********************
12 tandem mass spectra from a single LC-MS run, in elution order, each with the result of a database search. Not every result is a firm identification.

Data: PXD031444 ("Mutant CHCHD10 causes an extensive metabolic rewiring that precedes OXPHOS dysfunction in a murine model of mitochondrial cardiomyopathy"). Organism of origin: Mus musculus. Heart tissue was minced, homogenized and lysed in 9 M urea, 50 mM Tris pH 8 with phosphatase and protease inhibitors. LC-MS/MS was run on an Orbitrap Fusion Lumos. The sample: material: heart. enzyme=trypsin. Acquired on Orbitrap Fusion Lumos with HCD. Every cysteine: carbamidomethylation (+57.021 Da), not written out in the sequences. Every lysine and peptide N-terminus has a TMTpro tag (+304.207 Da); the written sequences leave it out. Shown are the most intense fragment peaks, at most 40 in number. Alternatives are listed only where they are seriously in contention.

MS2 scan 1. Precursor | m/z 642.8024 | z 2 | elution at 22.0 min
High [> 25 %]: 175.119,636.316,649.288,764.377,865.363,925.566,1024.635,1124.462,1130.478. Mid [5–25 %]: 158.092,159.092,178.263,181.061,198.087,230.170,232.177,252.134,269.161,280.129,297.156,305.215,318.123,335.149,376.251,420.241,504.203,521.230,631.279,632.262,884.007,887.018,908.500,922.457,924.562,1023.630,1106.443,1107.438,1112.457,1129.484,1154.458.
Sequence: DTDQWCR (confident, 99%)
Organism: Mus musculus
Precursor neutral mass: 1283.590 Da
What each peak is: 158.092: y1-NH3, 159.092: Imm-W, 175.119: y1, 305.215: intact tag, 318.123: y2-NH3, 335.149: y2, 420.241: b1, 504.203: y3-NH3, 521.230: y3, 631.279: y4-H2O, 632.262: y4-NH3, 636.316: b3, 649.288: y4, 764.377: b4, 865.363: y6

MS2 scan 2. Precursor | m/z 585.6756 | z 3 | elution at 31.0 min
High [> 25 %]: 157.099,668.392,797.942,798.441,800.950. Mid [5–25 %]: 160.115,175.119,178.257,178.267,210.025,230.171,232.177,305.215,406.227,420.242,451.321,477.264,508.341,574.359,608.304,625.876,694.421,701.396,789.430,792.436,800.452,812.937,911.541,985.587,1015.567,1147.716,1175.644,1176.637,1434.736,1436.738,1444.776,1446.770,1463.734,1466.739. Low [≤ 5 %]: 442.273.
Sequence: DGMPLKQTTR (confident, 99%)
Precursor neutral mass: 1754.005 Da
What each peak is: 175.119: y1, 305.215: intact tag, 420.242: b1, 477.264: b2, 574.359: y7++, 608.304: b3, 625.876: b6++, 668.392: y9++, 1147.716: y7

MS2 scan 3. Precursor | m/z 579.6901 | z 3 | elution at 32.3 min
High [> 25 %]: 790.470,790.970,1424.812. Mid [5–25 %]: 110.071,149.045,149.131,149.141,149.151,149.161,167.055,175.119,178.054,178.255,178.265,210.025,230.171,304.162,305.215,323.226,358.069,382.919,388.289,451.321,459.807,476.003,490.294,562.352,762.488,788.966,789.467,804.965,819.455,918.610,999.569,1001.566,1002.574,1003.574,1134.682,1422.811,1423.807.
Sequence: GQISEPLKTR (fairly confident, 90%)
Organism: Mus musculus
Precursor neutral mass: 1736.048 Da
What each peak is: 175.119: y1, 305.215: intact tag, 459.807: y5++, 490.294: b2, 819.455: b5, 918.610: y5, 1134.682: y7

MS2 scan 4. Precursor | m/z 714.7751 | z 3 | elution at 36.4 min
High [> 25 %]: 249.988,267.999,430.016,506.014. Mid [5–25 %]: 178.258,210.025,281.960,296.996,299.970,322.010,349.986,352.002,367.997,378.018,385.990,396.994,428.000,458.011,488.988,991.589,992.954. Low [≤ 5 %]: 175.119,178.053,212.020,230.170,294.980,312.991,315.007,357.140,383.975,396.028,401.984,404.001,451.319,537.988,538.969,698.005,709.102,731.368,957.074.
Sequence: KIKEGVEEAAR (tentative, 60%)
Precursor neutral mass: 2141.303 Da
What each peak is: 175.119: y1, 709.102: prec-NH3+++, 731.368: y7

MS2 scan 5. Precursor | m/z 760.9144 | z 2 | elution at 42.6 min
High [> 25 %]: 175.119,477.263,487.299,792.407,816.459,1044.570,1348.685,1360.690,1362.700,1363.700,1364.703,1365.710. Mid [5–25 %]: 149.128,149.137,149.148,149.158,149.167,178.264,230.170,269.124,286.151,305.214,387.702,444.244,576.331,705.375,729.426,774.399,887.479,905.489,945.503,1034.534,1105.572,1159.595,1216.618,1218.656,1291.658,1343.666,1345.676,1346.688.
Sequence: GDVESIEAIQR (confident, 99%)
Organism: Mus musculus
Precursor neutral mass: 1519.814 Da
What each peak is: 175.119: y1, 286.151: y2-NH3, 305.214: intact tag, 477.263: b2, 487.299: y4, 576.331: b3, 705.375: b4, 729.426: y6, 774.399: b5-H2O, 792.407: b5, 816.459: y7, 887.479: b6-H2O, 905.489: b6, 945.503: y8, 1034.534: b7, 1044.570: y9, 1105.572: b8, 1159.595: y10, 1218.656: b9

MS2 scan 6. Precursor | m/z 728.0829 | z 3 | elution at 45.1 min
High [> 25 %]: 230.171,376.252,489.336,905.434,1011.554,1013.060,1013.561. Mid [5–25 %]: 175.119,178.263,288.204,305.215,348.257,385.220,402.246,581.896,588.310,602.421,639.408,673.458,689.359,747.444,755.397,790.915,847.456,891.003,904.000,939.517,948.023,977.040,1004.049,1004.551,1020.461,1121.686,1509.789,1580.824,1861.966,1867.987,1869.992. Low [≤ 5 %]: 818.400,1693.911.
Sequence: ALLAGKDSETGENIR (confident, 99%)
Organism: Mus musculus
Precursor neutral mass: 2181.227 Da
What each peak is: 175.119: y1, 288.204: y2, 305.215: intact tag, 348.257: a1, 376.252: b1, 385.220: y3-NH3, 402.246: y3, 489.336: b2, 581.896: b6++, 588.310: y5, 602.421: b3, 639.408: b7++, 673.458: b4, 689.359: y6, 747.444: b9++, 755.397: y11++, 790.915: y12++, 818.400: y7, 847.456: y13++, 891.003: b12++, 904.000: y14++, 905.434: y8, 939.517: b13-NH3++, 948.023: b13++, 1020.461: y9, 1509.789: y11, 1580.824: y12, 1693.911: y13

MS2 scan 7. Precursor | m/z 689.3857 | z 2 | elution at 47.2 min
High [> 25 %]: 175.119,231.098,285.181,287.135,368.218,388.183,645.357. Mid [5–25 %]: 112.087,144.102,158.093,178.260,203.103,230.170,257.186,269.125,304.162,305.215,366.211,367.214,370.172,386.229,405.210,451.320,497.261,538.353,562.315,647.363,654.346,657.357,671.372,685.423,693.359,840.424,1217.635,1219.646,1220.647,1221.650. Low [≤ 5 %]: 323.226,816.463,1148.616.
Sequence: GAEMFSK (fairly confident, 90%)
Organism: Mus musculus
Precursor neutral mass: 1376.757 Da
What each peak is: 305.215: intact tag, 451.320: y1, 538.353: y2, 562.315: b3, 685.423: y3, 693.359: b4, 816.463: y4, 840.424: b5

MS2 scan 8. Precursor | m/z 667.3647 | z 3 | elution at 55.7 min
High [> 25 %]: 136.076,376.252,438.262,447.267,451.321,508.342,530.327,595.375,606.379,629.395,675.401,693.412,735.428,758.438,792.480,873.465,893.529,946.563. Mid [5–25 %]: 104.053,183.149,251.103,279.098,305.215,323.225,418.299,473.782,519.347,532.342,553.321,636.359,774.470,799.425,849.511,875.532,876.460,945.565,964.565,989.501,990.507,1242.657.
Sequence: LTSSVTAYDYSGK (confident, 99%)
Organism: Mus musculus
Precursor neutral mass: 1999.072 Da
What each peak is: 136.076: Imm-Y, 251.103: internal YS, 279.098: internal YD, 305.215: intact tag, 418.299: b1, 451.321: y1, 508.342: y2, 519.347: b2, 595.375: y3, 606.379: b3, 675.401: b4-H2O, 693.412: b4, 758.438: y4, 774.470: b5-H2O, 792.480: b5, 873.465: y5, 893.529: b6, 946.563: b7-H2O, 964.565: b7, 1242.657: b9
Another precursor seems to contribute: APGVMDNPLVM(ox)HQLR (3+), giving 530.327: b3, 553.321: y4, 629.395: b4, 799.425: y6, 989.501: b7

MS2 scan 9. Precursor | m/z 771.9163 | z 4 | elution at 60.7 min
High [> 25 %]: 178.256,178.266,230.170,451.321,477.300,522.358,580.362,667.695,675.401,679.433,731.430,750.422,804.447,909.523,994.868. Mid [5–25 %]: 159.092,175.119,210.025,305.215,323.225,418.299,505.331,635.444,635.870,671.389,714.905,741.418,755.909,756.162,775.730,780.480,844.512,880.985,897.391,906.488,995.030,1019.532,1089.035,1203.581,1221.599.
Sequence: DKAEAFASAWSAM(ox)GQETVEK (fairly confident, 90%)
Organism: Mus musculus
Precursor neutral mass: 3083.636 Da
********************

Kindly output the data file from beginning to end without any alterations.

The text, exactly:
12 tandem mass spectra from a single LC-MS run, in elution order, each with the result of a database search. Not every result is a firm identification.

Data: PXD031444 ("Mutant CHCHD10 causes an extensive metabolic rewiring that precedes OXPHOS dysfunction in a murine model of mitochondrial cardiomyopathy"). Organism of origin: Mus musculus. Heart tissue was minced, homogenized and lysed in 9 M urea, 50 mM Tris pH 8 with phosphatase and protease inhibitors. LC-MS/MS was run on an Orbitrap Fusion Lumos. The sample: material: heart. enzyme=trypsin. Acquired on Orbitrap Fusion Lumos with HCD. Every cysteine: carbamidomethylation (+57.021 Da), not written out in the sequences. Every lysine and peptide N-terminus has a TMTpro tag (+304.207 Da); the written sequences leave it out. Shown are the most intense fragment peaks, at most 40 in number. Alternatives are listed only where they are seriously in contention.

MS2 scan 1. Precursor | m/z 642.8024 | z 2 | elution at 22.0 min
High [> 25 %]: 175.119,636.316,649.288,764.377,865.363,925.566,1024.635,1124.462,1130.478. Mid [5–25 %]: 158.092,159.092,178.263,181.061,198.087,230.170,232.177,252.134,269.161,280.129,297.156,305.215,318.123,335.149,376.251,420.241,504.203,521.230,631.279,632.262,884.007,887.018,908.500,922.457,924.562,1023.630,1106.443,1107.438,1112.457,1129.484,1154.458.
Sequence: DTDQWCR (confident, 99%)
Organism: Mus musculus
Precursor neutral mass: 1283.590 Da
What each peak is: 158.092: y1-NH3, 159.092: Imm-W, 175.119: y1, 305.215: intact tag, 318.123: y2-NH3, 335.149: y2, 420.241: b1, 504.203: y3-NH3, 521.230: y3, 631.279: y4-H2O, 632.262: y4-NH3, 636.316: b3, 649.288: y4, 764.377: b4, 865.363: y6

MS2 scan 2. Precursor | m/z 585.6756 | z 3 | elution at 31.0 min
High [> 25 %]: 157.099,668.392,797.942,798.441,800.950. Mid [5–25 %]: 160.115,175.119,178.257,178.267,210.025,230.171,232.177,305.215,406.227,420.242,451.321,477.264,508.341,574.359,608.304,625.876,694.421,701.396,789.430,792.436,800.452,812.937,911.541,985.587,1015.567,1147.716,1175.644,1176.637,1434.736,1436.738,1444.776,1446.770,1463.734,1466.739. Low [≤ 5 %]: 442.273.
Sequence: DGMPLKQTTR (confident, 99%)
Precursor neutral mass: 1754.005 Da
What each peak is: 175.119: y1, 305.215: intact tag, 420.242: b1, 477.264: b2, 574.359: y7++, 608.304: b3, 625.876: b6++, 668.392: y9++, 1147.716: y7

MS2 scan 3. Precursor | m/z 579.6901 | z 3 | elution at 32.3 min
High [> 25 %]: 790.470,790.970,1424.812. Mid [5–25 %]: 110.071,149.045,149.131,149.141,149.151,149.161,167.055,175.119,178.054,178.255,178.265,210.025,230.171,304.162,305.215,323.226,358.069,382.919,388.289,451.321,459.807,476.003,490.294,562.352,762.488,788.966,789.467,804.965,819.455,918.610,999.569,1001.566,1002.574,1003.574,1134.682,1422.811,1423.807.
Sequence: GQISEPLKTR (fairly confident, 90%)
Organism: Mus musculus
Precursor neutral mass: 1736.048 Da
What each peak is: 175.119: y1, 305.215: intact tag, 459.807: y5++, 490.294: b2, 819.455: b5, 918.610: y5, 1134.682: y7

MS2 scan 4. Precursor | m/z 714.7751 | z 3 | elution at 36.4 min
High [> 25 %]: 249.988,267.999,430.016,506.014. Mid [5–25 %]: 178.258,210.025,281.960,296.996,299.970,322.010,349.986,352.002,367.997,378.018,385.990,396.994,428.000,458.011,488.988,991.589,992.954. Low [≤ 5 %]: 175.119,178.053,212.020,230.170,294.980,312.991,315.007,357.140,383.975,396.028,401.984,404.001,451.319,537.988,538.969,698.005,709.102,731.368,957.074.
Sequence: KIKEGVEEAAR (tentative, 60%)
Precursor neutral mass: 2141.303 Da
What each peak is: 175.119: y1, 709.102: prec-NH3+++, 731.368: y7

MS2 scan 5. Precursor | m/z 760.9144 | z 2 | elution at 42.6 min
High [> 25 %]: 175.119,477.263,487.299,792.407,816.459,1044.570,1348.685,1360.690,1362.700,1363.700,1364.703,1365.710. Mid [5–25 %]: 149.128,149.137,149.148,149.158,149.167,178.264,230.170,269.124,286.151,305.214,387.702,444.244,576.331,705.375,729.426,774.399,887.479,905.489,945.503,1034.534,1105.572,1159.595,1216.618,1218.656,1291.658,1343.666,1345.676,1346.688.
Sequence: GDVESIEAIQR (confident, 99%)
Organism: Mus musculus
Precursor neutral mass: 1519.814 Da
What each peak is: 175.119: y1, 286.151: y2-NH3, 305.214: intact tag, 477.263: b2, 487.299: y4, 576.331: b3, 705.375: b4, 729.426: y6, 774.399: b5-H2O, 792.407: b5, 816.459: y7, 887.479: b6-H2O, 905.489: b6, 945.503: y8, 1034.534: b7, 1044.570: y9, 1105.572: b8, 1159.595: y10, 1218.656: b9

MS2 scan 6. Precursor | m/z 728.0829 | z 3 | elution at 45.1 min
High [> 25 %]: 230.171,376.252,489.336,905.434,1011.554,1013.060,1013.561. Mid [5–25 %]: 175.119,178.263,288.204,305.215,348.257,385.220,402.246,581.896,588.310,602.421,639.408,673.458,689.359,747.444,755.397,790.915,847.456,891.003,904.000,939.517,948.023,977.040,1004.049,1004.551,1020.461,1121.686,1509.789,1580.824,1861.966,1867.987,1869.992. Low [≤ 5 %]: 818.400,1693.911.
Sequence: ALLAGKDSETGENIR (confident, 99%)
Organism: Mus musculus
Precursor neutral mass: 2181.227 Da
What each peak is: 175.119: y1, 288.204: y2, 305.215: intact tag, 348.257: a1, 376.252: b1, 385.220: y3-NH3, 402.246: y3, 489.336: b2, 581.896: b6++, 588.310: y5, 602.421: b3, 639.408: b7++, 673.458: b4, 689.359: y6, 747.444: b9++, 755.397: y11++, 790.915: y12++, 818.400: y7, 847.456: y13++, 891.003: b12++, 904.000: y14++, 905.434: y8, 939.517: b13-NH3++, 948.023: b13++, 1020.461: y9, 1509.789: y11, 1580.824: y12, 1693.911: y13

MS2 scan 7. Precursor | m/z 689.3857 | z 2 | elution at 47.2 min
High [> 25 %]: 175.119,231.098,285.181,287.135,368.218,388.183,645.357. Mid [5–25 %]: 112.087,144.102,158.093,178.260,203.103,230.170,257.186,269.125,304.162,305.215,366.211,367.214,370.172,386.229,405.210,451.320,497.261,538.353,562.315,647.363,654.346,657.357,671.372,685.423,693.359,840.424,1217.635,1219.646,1220.647,1221.650. Low [≤ 5 %]: 323.226,816.463,1148.616.
Sequence: GAEMFSK (fairly confident, 90%)
Organism: Mus musculus
Precursor neutral mass: 1376.757 Da
What each peak is: 305.215: intact tag, 451.320: y1, 538.353: y2, 562.315: b3, 685.423: y3, 693.359: b4, 816.463: y4, 840.424: b5

MS2 scan 8. Precursor | m/z 667.3647 | z 3 | elution at 55.7 min
High [> 25 %]: 136.076,376.252,438.262,447.267,451.321,508.342,530.327,595.375,606.379,629.395,675.401,693.412,735.428,758.438,792.480,873.465,893.529,946.563. Mid [5–25 %]: 104.053,183.149,251.103,279.098,305.215,323.225,418.299,473.782,519.347,532.342,553.321,636.359,774.470,799.425,849.511,875.532,876.460,945.565,964.565,989.501,990.507,1242.657.
Sequence: LTSSVTAYDYSGK (confident, 99%)
Organism: Mus musculus
Precursor neutral mass: 1999.072 Da
What each peak is: 136.076: Imm-Y, 251.103: internal YS, 279.098: internal YD, 305.215: intact tag, 418.299: b1, 451.321: y1, 508.342: y2, 519.347: b2, 595.375: y3, 606.379: b3, 675.401: b4-H2O, 693.412: b4, 758.438: y4, 774.470: b5-H2O, 792.480: b5, 873.465: y5, 893.529: b6, 946.563: b7-H2O, 964.565: b7, 1242.657: b9
Another precursor seems to contribute: APGVMDNPLVM(ox)HQLR (3+), giving 530.327: b3, 553.321: y4, 629.395: b4, 799.425: y6, 989.501: b7

MS2 scan 9. Precursor | m/z 771.9163 | z 4 | elution at 60.7 min
High [> 25 %]: 178.256,178.266,230.170,451.321,477.300,522.358,580.362,667.695,675.401,679.433,731.430,750.422,804.447,909.523,994.868. Mid [5–25 %]: 159.092,175.119,210.025,305.215,323.225,418.299,505.331,635.444,635.870,671.389,714.905,741.418,755.909,756.162,775.730,780.480,844.512,880.985,897.391,906.488,995.030,1019.532,1089.035,1203.581,1221.599.
Sequence: DKAEAFASAWSAM(ox)GQETVEK (fairly confident, 90%)
Organism: Mus musculus
Precursor neutral mass: 3083.636 Da